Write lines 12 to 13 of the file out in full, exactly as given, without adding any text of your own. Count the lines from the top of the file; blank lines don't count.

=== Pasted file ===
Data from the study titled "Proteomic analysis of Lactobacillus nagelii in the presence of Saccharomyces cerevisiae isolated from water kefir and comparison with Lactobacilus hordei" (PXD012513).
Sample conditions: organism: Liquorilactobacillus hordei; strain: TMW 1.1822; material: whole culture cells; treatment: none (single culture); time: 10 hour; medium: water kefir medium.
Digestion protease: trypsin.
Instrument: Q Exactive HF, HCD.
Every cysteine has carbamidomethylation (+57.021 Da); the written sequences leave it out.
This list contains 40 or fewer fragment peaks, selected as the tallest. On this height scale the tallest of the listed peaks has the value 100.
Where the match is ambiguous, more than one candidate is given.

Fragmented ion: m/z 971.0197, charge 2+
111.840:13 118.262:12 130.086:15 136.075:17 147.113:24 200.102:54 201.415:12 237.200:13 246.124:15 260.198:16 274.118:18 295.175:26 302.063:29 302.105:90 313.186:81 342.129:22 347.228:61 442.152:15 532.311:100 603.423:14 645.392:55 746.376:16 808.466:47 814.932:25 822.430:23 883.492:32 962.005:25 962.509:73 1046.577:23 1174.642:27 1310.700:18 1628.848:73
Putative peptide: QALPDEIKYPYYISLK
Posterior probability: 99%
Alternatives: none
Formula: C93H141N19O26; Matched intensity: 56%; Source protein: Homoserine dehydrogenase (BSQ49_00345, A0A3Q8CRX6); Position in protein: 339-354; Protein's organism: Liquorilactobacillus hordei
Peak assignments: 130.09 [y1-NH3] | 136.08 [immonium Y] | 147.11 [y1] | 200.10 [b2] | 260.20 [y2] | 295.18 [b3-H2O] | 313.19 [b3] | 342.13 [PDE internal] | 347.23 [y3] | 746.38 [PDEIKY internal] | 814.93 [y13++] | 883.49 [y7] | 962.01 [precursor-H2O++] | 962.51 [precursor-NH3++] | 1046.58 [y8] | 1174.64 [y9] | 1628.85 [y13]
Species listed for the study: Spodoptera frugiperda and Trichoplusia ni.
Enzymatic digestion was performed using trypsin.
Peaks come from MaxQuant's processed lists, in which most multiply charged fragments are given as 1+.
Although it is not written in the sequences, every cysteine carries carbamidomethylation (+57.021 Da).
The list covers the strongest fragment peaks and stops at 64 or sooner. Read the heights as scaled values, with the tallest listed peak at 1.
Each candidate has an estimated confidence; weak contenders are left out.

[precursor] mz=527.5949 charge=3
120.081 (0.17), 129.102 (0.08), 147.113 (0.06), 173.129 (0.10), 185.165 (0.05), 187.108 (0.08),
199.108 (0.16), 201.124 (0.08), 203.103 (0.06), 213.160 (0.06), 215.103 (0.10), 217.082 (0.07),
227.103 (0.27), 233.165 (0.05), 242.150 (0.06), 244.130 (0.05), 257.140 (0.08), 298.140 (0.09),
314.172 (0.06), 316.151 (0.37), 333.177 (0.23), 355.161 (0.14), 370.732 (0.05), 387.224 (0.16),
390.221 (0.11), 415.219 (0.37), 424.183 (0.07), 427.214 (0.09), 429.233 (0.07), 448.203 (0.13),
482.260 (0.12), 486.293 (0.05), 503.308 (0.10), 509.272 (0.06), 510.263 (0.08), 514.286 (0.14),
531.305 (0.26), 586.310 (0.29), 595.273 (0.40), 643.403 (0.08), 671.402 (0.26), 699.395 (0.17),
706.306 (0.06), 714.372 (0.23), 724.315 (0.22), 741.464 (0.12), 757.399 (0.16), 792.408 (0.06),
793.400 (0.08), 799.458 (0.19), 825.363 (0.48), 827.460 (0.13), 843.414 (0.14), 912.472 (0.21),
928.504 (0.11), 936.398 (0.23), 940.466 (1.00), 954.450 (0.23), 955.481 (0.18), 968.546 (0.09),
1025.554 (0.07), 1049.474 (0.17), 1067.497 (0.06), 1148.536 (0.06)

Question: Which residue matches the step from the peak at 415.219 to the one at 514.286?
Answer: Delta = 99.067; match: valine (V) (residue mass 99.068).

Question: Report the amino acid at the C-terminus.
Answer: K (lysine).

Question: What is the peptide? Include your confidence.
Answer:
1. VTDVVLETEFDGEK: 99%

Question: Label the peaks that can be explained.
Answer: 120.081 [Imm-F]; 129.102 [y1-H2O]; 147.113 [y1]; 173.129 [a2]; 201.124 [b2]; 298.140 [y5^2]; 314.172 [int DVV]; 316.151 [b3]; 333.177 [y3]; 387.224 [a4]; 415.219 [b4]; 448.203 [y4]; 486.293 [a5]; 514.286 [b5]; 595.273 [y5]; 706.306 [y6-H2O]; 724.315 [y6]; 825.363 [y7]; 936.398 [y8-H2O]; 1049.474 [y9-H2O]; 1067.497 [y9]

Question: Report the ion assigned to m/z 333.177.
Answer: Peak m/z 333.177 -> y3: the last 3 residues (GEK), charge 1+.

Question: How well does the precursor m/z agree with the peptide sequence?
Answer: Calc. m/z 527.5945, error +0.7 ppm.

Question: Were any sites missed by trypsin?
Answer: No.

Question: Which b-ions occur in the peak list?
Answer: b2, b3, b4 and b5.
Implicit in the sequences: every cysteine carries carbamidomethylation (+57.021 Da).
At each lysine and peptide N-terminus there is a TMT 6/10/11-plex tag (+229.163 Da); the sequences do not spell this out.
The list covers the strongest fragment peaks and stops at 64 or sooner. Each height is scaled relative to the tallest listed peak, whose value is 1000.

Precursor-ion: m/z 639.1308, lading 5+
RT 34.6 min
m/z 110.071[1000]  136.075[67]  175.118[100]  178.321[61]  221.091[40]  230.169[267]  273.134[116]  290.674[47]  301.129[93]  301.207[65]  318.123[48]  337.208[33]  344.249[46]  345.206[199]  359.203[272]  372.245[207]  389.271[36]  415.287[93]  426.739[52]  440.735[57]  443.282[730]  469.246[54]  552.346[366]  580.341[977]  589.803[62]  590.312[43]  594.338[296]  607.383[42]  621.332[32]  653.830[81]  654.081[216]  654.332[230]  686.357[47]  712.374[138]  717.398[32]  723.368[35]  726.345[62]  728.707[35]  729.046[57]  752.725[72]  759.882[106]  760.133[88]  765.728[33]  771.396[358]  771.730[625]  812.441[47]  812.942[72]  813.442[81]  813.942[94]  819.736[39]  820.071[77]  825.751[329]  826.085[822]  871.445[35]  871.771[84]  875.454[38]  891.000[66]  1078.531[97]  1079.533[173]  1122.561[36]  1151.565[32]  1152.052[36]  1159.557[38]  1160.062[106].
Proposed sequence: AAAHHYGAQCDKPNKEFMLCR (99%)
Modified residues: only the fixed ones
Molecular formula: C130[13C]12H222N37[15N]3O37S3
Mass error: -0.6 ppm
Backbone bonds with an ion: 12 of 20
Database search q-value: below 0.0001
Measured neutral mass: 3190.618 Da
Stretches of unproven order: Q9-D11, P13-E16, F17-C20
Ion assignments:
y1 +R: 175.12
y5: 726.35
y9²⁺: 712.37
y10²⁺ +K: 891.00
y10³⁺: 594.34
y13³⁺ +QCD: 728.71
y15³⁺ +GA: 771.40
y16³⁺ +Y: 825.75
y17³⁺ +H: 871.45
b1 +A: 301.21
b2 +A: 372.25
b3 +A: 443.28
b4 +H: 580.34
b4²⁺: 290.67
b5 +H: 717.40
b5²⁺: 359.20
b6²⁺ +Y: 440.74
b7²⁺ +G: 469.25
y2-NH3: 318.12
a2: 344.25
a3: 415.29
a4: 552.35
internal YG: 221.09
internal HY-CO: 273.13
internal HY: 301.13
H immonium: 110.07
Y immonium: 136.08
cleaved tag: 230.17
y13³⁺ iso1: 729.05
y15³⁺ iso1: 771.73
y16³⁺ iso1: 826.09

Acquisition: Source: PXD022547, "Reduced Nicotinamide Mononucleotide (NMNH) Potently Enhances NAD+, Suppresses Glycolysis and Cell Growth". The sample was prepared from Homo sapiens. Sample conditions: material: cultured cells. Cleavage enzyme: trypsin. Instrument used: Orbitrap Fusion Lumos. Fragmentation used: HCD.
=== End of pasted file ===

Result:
Alternatives: none
Formula: C93H141N19O26; Matched intensity: 56%; Source protein: Homoserine dehydrogenase (BSQ49_00345, A0A3Q8CRX6); Position in protein: 339-354; Protein's organism: Liquorilactobacillus hordei